So I find myself dreading the approach of Valentine’s Day.Can I pull it off? Will she be happy?And now we’ve got a culture crazed with the upgrade of everything. Dinner and a card used to be a home run. That sounds so blasé these days, like you barely even gave it a thought. How boring. Now you’ve got to make it an all-day occasion—flowers in the morning, call and sing to her at work, write a poem in the card, dinner yes (and not the same place you went last year), but then something romantic afterwards like a hot air balloon or a drive in a rented convertible up Sunset Ridge. We have blown this day way out of proportion. It’s taken all the fun out of it.
And the truth is, women feel the pressure too—the pressure to be beautiful, to have just the right earrings to go with just the right dress, for their hair to be perfect—to achieve “sexy” without tipping over into “skanky.” (Edith Head said your dress ought to be tight enough to show you’re a woman and loose enough to show you’re a lady). A woman feels the pressure to make all the right conversation, not to order too much at dinner (“I’ll just have a side salad”) and certainly don’t eat it all. And they feel the sexual pressure coming—either to offer sex “because it’s Valentine’s Day” or because they want to win their man. (Have you noticed all the November babies? Count back nine months. I know one family where all their kids are November birthdays. It was one of the few “sex days” of the year).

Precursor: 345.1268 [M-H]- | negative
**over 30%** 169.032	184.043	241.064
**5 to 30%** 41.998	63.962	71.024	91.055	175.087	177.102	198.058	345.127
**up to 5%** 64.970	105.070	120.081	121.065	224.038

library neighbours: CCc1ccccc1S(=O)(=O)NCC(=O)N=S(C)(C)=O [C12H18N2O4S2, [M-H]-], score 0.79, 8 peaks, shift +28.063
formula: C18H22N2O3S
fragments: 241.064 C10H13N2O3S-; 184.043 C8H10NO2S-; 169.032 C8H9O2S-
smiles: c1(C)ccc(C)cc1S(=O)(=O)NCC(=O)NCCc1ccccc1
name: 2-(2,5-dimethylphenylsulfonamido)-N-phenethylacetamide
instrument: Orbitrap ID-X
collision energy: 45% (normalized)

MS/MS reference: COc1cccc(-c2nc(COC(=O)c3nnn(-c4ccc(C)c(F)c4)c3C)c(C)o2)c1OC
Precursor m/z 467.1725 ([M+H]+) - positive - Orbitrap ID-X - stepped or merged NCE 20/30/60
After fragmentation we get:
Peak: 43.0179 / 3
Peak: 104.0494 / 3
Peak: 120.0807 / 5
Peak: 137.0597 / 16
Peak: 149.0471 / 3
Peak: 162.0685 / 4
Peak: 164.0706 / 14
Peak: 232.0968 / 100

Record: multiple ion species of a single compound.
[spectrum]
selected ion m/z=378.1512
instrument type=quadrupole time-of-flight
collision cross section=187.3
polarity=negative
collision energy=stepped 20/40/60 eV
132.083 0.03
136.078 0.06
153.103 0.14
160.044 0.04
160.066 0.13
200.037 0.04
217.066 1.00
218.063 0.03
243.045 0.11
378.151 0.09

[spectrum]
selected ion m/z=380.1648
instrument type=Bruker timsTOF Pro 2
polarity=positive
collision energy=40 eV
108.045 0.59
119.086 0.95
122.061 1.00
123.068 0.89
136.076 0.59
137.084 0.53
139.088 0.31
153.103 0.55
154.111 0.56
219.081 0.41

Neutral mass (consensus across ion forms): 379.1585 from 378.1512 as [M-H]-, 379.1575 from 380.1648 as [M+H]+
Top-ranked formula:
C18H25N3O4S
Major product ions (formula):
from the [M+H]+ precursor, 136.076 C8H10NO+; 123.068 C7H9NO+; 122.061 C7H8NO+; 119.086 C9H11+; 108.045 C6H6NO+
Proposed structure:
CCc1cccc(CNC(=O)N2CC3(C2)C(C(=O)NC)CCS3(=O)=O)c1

Real romance doesn’t work like that.
Romance seems to happen not because we’ve turned our google-eyed attention to romance, but because we are focused on other things—a beautiful fall day, and a spontaneous walk in the woods. An evening out “just because,” and we stumble on a great little restaurant and it all just becomes lovely. Or maybe the two of you simply rent a movie and watch it in your sweats, but it stirs both your hearts deeply and afterwards you have an amazing conversation and the intimacy makes you want to rip each other’s clothes off.
Romance requires free hearts.
Pressure, on the other hand, kills everything it touches.